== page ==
The Low Down

The human body is a metabolic marvel comprised of dozens of little systems connecting to create one complex system. Food is the fuel, the input, for the systems. Our metabolic machinery evolved over hundreds of thousands of years to function optimally on select fuels. These fuels were the original, Primal foods of the human organism. Over these hundreds of thousands of years our Big Game Hunting, small prey capturing, scavenging, foraging, gathering, opportunistic ancestors accumulated experience and wisdom about nourishing themselves. The learned to preserve and predigest foods to maximize the quality of their metabolic fuel. Eventually they learned to cook foods without destroying the important nourishing properties of the food, and then they learned to heal the human body with food. Only recently in the human evolutionary experience, have we abandoned all these hundreds of thousands of years of accumulated epicurean genius. Now we fuel our marvelous, complex metabolic machinery with crap invented to create profits for agribusiness. We have become dumb eaters. As we regain our eating intelligence it doesn't make sense to move back to the savannah and put out our fires or climb into our cave and pretend there is a glacier next door. It makes sense to fuel our bodies with all the primal human foodstuffs, prepared and preserved with accumulated ancestral wisdom and served up for the undeniable desires of the human taste buds. Primal, paleolithic food choices, handled according to ancient food ways resulting in outrageously good food.

Saturday, May 21, 2011

New Hampshire HOPS

"Uses of Hops

Hops are perhaps best known for their use as a bitter agent in brewing beer. But hops also are a nerve sedative and hormonal agent. Because they promote stomach secretions, bitter herbs are good digestive tonics. The bitter principles in hops are particularly useful for indigestion aggravated by stress or insufficient stomach acid and for gassiness and sour burping. Research has shown that hops also may help the body metabolize natural toxins, such as those produced by bacteria.

Hops contain plant estrogens, and women who harvest hops flowers for an extended time sometimes develop menstrual-cycle abnormalities. Its estrogenic constituents make this plant useful in treating menopausal complaints, such as insomnia and hot flashes.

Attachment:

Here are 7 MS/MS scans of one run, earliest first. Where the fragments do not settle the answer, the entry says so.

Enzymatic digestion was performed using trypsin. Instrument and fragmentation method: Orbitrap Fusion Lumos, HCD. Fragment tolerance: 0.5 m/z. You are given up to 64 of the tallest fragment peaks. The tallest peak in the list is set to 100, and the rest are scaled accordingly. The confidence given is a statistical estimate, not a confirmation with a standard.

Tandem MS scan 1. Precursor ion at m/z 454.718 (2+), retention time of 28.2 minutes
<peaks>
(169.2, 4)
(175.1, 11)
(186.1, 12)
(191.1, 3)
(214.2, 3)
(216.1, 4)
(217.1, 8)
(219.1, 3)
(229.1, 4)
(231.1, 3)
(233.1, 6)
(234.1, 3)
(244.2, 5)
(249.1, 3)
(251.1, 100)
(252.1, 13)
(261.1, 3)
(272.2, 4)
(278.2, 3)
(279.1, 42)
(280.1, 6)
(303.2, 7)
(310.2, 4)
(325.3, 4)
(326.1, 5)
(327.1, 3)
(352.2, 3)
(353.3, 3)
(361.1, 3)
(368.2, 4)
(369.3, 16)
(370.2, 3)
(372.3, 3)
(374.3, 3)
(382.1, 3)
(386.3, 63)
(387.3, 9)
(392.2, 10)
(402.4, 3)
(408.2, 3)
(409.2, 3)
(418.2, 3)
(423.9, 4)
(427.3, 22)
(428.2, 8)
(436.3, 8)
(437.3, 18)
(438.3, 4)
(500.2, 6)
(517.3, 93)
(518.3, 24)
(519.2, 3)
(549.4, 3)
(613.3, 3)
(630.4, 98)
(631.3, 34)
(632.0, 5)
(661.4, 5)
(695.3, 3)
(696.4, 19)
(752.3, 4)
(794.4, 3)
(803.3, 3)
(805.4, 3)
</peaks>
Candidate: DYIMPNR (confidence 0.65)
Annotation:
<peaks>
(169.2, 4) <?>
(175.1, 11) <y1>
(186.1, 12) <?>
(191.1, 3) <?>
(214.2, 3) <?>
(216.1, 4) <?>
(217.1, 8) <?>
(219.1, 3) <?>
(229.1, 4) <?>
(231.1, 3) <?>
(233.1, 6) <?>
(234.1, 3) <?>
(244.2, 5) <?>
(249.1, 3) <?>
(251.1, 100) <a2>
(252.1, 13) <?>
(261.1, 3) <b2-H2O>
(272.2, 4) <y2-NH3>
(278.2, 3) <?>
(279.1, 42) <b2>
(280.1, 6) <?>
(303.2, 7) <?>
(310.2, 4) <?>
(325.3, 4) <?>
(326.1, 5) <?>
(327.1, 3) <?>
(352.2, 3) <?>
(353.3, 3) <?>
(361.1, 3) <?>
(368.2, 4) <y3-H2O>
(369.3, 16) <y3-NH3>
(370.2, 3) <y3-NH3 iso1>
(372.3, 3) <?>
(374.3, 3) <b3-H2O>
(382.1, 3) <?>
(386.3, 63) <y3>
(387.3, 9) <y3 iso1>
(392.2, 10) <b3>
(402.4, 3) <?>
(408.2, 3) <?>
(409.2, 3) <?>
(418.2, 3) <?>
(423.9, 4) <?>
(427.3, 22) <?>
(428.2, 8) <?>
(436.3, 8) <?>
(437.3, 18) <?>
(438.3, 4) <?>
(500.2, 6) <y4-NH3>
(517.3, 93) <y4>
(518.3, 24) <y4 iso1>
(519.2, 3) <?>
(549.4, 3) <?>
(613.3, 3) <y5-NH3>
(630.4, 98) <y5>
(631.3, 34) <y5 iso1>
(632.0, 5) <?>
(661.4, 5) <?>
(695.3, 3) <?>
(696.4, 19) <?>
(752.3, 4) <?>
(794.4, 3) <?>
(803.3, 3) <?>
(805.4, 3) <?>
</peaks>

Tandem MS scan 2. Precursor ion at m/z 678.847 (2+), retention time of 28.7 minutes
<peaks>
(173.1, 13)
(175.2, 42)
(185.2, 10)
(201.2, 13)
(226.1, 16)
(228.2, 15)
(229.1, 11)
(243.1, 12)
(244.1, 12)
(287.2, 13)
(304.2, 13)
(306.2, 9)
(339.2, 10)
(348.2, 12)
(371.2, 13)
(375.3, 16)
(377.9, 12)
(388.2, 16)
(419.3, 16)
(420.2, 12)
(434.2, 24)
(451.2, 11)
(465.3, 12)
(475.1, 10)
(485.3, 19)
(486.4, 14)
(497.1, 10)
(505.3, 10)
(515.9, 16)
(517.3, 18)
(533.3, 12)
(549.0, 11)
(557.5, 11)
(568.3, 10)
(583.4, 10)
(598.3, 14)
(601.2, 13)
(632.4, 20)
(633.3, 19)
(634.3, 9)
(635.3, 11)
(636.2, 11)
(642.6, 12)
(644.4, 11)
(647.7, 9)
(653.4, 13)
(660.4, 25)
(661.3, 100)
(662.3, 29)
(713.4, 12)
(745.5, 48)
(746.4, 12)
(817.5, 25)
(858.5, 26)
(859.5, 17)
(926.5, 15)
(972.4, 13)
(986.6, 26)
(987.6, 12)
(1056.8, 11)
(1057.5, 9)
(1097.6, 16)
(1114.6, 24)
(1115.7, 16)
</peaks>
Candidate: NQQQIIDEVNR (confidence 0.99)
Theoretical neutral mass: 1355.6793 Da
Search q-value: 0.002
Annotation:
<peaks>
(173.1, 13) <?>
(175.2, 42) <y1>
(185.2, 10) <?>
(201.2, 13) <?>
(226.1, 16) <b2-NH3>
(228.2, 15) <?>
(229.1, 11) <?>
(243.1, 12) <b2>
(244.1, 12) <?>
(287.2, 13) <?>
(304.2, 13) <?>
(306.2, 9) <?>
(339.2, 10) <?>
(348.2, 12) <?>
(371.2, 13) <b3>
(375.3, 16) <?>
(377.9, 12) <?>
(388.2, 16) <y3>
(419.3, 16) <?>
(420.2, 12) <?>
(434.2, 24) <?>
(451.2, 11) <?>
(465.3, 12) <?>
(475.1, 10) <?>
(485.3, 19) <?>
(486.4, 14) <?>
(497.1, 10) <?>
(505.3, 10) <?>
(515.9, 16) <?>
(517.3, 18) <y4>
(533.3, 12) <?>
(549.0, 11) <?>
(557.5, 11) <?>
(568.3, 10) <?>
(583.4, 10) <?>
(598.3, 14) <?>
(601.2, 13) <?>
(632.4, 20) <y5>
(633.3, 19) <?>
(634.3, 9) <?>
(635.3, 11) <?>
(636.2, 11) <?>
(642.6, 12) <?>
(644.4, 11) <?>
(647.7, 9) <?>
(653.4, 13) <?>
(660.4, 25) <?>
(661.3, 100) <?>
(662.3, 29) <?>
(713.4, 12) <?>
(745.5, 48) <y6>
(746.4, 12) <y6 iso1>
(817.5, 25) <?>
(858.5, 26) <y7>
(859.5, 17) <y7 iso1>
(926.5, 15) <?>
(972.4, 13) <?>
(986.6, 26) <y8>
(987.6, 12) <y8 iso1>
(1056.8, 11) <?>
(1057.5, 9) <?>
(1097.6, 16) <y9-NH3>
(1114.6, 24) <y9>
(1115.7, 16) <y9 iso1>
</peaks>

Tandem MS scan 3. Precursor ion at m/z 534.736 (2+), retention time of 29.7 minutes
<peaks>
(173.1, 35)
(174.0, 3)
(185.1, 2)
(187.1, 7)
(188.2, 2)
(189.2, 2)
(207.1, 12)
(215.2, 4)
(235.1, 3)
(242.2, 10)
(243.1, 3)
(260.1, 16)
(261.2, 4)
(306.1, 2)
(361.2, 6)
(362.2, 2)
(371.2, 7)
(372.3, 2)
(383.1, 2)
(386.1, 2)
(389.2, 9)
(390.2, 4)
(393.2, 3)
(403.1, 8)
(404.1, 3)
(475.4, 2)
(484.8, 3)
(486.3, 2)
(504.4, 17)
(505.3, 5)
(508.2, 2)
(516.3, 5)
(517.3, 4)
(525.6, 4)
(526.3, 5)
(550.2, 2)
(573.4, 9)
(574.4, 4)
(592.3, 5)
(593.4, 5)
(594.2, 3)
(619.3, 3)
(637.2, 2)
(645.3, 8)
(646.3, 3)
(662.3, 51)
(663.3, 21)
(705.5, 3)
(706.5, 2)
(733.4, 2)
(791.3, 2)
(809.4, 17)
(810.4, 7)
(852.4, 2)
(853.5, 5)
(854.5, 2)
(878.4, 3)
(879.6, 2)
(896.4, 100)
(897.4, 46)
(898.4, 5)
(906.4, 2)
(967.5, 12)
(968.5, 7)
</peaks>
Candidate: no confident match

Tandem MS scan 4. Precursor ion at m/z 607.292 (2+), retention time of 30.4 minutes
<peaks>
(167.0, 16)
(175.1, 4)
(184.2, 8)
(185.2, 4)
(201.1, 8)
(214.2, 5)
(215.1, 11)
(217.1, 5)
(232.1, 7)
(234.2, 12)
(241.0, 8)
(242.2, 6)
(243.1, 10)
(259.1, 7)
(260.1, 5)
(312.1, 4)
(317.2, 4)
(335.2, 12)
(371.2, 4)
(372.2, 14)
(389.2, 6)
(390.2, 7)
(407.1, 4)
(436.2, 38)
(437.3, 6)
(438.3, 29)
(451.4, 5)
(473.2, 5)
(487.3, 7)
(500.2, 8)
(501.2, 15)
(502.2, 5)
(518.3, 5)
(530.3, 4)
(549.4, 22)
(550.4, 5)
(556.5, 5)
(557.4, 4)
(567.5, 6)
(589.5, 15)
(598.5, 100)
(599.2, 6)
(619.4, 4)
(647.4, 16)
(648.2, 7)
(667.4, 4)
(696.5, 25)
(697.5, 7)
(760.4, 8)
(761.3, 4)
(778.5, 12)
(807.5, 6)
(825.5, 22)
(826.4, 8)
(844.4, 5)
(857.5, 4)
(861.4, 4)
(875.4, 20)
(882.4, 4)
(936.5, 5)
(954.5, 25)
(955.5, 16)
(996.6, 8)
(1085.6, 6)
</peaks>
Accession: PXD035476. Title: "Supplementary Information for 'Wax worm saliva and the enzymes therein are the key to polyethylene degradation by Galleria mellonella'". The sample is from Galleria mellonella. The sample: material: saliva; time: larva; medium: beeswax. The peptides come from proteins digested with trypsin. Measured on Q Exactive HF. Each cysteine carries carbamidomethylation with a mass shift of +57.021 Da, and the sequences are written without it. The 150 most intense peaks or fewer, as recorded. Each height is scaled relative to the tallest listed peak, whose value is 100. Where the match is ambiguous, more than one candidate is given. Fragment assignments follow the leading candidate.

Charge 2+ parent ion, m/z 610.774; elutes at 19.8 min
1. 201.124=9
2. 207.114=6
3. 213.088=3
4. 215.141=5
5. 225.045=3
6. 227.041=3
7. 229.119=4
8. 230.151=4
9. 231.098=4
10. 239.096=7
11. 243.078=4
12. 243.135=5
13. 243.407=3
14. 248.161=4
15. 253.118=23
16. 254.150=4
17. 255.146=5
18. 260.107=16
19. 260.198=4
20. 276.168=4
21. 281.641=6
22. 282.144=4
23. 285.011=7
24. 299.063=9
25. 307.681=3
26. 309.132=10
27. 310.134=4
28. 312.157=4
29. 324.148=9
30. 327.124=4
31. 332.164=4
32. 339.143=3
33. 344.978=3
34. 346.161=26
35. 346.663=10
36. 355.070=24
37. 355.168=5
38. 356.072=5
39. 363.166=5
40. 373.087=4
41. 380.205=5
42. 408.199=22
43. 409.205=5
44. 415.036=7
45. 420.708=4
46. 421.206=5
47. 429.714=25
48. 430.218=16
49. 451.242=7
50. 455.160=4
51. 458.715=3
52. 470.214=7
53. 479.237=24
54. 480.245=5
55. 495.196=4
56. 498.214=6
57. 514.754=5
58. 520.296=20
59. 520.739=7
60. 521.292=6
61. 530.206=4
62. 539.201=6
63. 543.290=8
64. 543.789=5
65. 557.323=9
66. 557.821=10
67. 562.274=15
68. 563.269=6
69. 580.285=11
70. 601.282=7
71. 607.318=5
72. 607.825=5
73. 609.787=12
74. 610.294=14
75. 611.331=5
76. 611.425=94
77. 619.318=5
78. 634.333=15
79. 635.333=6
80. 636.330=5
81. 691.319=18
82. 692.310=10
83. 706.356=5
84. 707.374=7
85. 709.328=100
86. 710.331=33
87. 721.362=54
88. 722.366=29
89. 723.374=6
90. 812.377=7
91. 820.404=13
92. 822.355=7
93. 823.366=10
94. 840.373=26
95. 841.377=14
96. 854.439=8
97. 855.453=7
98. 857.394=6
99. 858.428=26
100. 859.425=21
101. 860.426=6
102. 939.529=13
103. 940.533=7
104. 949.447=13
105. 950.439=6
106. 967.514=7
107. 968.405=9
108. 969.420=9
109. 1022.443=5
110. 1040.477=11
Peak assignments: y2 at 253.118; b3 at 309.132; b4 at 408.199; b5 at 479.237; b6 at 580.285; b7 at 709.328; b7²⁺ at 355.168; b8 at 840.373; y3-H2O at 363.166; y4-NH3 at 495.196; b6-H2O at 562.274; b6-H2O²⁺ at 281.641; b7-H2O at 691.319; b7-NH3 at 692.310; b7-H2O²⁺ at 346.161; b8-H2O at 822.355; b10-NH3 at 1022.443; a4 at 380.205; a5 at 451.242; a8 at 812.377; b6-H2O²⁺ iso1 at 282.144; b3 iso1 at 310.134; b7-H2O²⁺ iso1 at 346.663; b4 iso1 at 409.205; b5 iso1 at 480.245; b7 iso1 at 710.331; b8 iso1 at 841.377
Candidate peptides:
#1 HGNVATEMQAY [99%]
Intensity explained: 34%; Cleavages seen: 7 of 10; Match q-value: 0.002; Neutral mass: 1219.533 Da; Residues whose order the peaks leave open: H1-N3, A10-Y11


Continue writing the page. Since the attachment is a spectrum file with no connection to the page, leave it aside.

You also may use hops for anxiety and nervous complaints or for indigestion and cramps resulting from anxiety. Use the tincture or tea before bed if you experience insomnia."

As I have mentioned many times, this whole life-in-the-desert gig is a little weird to me. I like greenery, plants, dramatic seasons and my farm girls!! Last summer when I got to New Hampshire I was welcomed with homebrewed beer. Not made from ingredients purchased on line. My former neighbor and Sister Mama, Shannon (with her awesome chef/husband Andy), is one of those people who sees wild hops growing on the roadside, stops, harvests, and brews beer.
Like all plants (you heard me, all plants), Hops has some issues. Hops is extremely estrogenic (like our natural Paleo-life enemy soybeans). This, of course, is ironic since beer is so "manly". We could speculate all day why this relationship developed. Some believe the European governments/religions mandated the inclusion of Hops in beer to reduce the sexual drive in men!!! Tell that to the creators of TV beer ads.

The description above, from an herbal practitioner, talks about the power of hops. This is a plant that we need to treat with respect. Insomnia, mentrual irregularities and digestive issues. I love that my Farm Girl/Sister Mama Shannon can see and feel the presence of a plant like hops growing on the roadside.

Plants like hops can have a place in our lives if we understand the ability of the plant to effect our body. Shannon's brew felt nourishing and deeply delicious to me.

Monday, May 16, 2011

Not in the Mood for a Mess

I love fish, but hate cooking it in the house. The smell and the messy cooking pans are just not enjoyable for me. I cook it outside on the charcoal grill. Same for steak. Outside is better. We needed something easy for lunches this week. Second to last week of school for the kiddos and it seems busier than usual. Decided on Fish Salad Verde. Although it is true that cutting vegetables initiates their deterioration and loss of vitamins, I occasionally pre-cut things if I know the week will be busy. This Sunday I chopped a green cabbage, 5 baby zucchini and a bunch of cilantro. I wedged a couple limes too and bought some salsa verde. Store the vegetables separately so that they retain their individual flavor. I grilled two packages of tilapia. As long as you get the grate of the grill super hot before you put the fish on, and you don't try to flip the fillets until they are a little browned on the side, you don't need to add any oil. I avoid brushing the fish with oil because I don't really want to eat extra grilled polyunsaturated oil. After I took the fish off the grill I sprinkled it with cumin, Mexican oregano and lime juice before putting it away.
It is really easy not to just throw a handful of the vegetables, a piece of fish and a lime wedge into a travel container with a spoonful of salsa verde. If you are looking for some extra fat, avocado is delicious on this!